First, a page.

Yitzhak Hen, professor of History at Ben-Gurion University of the Negev, Israel, spoke about Merovingian political history at Claremont McKenna College’s Marian Miner Cook Athanaeum in a talk titled, “Sex, Lies, and Politics in the Early Middle Ages” on Feb. 21.
After a formal dinner and eager chatter in an ornate hall, the lights slowly dimmed, welcoming Hen on stage.
“I belong to a group who study medieval manuscripts. I know it sounds creepy but it isn’t,” he said, earning a few chuckles from the audience.
Hen attends many conferences where he and other experts read and analyze various manuscripts, reading between the lines of Medieval letters.
Hen said that these manuscripts often include Biblical comparisons, describe sex scandals that are used to flaunt political power, and reflect how aristocratic people used the written word as a means of communication.
Threaded within letters between bishops are well-constructed insults, which Hen generously narrated:
“Order yourself to be castrated so that you do not perish through such things … I could give you grief about your other faults.”
Hen also said that while he is able to come up with theories to explain these letters, there is no way of knowing for sure if they are correct.
“Being a medieval historian without a large dose of imagination is very boring. We exercise our imagination trying to find what these letters can mean,” he said, “But I’m always willing for someone to come and say ‘you’re wrong.'”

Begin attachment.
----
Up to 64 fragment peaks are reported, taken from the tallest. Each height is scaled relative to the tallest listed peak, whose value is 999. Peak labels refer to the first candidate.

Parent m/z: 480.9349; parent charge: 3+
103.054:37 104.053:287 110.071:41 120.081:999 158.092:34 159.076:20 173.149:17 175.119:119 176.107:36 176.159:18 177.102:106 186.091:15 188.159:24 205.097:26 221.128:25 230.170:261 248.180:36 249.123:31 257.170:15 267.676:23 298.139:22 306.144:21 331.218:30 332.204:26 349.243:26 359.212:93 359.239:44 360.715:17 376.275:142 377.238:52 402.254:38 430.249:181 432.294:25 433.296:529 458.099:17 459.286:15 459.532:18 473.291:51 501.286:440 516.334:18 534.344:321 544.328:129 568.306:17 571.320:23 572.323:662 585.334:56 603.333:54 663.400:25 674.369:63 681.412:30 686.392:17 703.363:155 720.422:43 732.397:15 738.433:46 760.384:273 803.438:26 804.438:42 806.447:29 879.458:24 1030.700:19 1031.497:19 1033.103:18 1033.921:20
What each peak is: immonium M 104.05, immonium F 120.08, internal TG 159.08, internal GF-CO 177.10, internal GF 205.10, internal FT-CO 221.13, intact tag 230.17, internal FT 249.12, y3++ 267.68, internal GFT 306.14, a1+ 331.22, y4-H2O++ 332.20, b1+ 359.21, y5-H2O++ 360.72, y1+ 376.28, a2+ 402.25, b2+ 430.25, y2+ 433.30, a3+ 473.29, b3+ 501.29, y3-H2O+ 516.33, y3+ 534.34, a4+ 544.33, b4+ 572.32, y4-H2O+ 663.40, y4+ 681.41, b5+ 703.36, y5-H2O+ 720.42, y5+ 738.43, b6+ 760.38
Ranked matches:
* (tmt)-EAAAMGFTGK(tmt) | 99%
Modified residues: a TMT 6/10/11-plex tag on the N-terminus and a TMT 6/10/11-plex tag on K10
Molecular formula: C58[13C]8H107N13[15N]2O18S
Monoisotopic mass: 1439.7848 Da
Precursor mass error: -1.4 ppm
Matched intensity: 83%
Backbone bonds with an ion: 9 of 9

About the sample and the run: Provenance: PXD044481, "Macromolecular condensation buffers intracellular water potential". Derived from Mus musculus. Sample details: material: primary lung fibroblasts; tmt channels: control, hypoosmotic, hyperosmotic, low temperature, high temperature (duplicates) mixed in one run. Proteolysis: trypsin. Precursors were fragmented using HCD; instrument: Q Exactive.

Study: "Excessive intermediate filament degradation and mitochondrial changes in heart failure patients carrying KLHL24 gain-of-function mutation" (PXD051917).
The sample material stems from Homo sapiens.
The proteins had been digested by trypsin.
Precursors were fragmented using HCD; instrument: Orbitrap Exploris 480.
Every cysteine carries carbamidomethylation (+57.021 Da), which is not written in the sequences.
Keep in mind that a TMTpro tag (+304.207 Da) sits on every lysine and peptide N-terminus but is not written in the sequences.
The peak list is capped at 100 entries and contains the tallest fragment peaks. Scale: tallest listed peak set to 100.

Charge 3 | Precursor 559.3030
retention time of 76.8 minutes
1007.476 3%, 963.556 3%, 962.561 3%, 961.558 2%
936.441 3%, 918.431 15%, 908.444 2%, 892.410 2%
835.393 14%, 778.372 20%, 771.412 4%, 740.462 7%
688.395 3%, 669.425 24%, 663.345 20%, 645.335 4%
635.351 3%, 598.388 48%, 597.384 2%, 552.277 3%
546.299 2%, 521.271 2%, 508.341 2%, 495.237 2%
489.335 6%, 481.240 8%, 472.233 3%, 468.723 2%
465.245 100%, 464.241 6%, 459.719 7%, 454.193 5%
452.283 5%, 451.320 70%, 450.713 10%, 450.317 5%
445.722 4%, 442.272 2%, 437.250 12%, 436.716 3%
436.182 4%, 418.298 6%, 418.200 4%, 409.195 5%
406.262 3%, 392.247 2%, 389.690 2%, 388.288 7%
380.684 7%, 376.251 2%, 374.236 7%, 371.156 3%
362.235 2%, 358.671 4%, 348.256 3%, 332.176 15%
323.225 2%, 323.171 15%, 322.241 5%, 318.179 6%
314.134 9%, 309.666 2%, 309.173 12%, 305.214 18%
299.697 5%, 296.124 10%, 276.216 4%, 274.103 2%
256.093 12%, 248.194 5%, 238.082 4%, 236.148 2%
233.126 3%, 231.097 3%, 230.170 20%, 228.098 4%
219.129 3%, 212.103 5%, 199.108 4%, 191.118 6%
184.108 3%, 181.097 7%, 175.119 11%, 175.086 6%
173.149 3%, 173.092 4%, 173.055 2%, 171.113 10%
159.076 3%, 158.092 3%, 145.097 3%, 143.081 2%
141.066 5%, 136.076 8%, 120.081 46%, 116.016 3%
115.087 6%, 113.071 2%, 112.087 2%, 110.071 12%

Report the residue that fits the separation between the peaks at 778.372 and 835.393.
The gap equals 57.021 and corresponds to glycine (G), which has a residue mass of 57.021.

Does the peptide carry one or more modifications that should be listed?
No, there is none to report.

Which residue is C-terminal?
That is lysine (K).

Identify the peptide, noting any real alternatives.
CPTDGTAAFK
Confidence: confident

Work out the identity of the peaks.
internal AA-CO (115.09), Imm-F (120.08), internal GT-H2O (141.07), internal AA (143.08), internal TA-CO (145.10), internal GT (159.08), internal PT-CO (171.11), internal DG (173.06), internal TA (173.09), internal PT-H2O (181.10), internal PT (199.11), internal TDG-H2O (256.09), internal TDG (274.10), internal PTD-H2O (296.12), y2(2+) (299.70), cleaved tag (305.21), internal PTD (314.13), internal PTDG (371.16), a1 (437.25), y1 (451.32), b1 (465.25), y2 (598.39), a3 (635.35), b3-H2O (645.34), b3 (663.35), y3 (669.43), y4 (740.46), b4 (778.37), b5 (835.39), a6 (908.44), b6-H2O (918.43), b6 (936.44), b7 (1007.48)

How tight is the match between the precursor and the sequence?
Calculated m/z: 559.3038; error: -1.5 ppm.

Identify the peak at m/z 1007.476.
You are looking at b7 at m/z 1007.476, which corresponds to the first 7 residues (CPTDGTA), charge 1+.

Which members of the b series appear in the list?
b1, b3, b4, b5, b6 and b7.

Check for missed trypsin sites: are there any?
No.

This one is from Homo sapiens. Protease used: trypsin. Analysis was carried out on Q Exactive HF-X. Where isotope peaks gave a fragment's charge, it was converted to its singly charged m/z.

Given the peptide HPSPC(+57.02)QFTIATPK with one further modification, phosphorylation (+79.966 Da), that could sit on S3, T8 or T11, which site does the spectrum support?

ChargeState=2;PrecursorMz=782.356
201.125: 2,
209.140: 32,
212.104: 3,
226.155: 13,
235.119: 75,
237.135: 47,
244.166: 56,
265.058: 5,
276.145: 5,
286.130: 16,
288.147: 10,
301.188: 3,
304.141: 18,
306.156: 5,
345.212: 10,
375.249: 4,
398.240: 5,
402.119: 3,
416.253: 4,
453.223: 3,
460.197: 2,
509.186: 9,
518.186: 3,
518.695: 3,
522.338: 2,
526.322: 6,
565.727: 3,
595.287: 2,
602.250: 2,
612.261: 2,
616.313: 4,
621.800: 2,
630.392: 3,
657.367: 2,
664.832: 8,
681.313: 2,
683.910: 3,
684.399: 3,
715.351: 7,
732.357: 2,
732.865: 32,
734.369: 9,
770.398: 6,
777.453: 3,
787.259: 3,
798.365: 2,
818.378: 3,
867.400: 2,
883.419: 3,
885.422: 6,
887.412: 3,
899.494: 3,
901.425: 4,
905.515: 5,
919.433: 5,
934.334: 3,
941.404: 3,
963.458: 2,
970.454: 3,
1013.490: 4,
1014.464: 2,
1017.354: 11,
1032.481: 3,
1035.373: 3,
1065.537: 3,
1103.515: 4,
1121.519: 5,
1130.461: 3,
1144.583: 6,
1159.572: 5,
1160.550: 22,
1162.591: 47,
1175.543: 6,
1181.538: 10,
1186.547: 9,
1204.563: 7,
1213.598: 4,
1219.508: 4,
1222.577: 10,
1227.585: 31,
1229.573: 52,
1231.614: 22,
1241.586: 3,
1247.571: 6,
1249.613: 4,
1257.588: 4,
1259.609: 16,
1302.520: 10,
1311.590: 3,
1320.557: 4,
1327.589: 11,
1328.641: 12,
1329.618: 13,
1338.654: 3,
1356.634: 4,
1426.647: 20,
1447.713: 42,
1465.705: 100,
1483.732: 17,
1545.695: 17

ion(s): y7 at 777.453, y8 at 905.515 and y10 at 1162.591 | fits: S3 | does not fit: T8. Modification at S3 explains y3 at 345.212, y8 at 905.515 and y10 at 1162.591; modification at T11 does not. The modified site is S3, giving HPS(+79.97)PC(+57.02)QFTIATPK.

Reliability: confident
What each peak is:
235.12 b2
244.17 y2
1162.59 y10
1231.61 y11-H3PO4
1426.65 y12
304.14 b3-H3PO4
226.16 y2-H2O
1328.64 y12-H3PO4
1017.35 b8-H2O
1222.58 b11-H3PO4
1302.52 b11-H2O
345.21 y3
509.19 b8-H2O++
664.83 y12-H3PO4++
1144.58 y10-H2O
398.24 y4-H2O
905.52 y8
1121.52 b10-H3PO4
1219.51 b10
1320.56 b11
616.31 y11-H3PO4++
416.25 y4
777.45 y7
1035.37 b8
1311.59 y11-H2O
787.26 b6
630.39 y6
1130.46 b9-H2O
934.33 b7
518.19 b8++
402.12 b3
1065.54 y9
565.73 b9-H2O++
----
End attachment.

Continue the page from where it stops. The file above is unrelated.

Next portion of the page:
Furthermore, these letters give us insight into the literary and communicative abilities of aristocratic women. Hen believes these kinds of letters survived because they are strange, creating the need for historians like Hen to read between the lines and extract information that may allude to the political state and activities of the time.
While a group of historians analyzing medieval manuscripts may conjure a tranquil image of people leisurely weaving through scandalous texts, Hen mentioned that sometimes there isn’t anything significant to say about a text.
Additionally, Hen said that when there doesn’t seem to be any substantial meaning hidden within a text, the group starts collectively brainstorming.
“Each one of us has different expertise,” Hen said.
He memorably ended with a quote from Sherlock Holmes: “Once you eliminate the impossible, however improbably, whatever remains must be the truth.”
Mirenna Scott PO ’20 found the niche subject of the talk to be quite interesting and unexpected compared to others she has attended thus far.
“I never really thought about the process of historical analysis. I suppose I assumed it involved mostly the finding and transcribing of the past. I didn’t think too much about historians needing to come up with their own interpretations based on the limited information they have in front of them. But I suppose that’s why history can be very subjective and biased towards the authors of a particular story,” she said.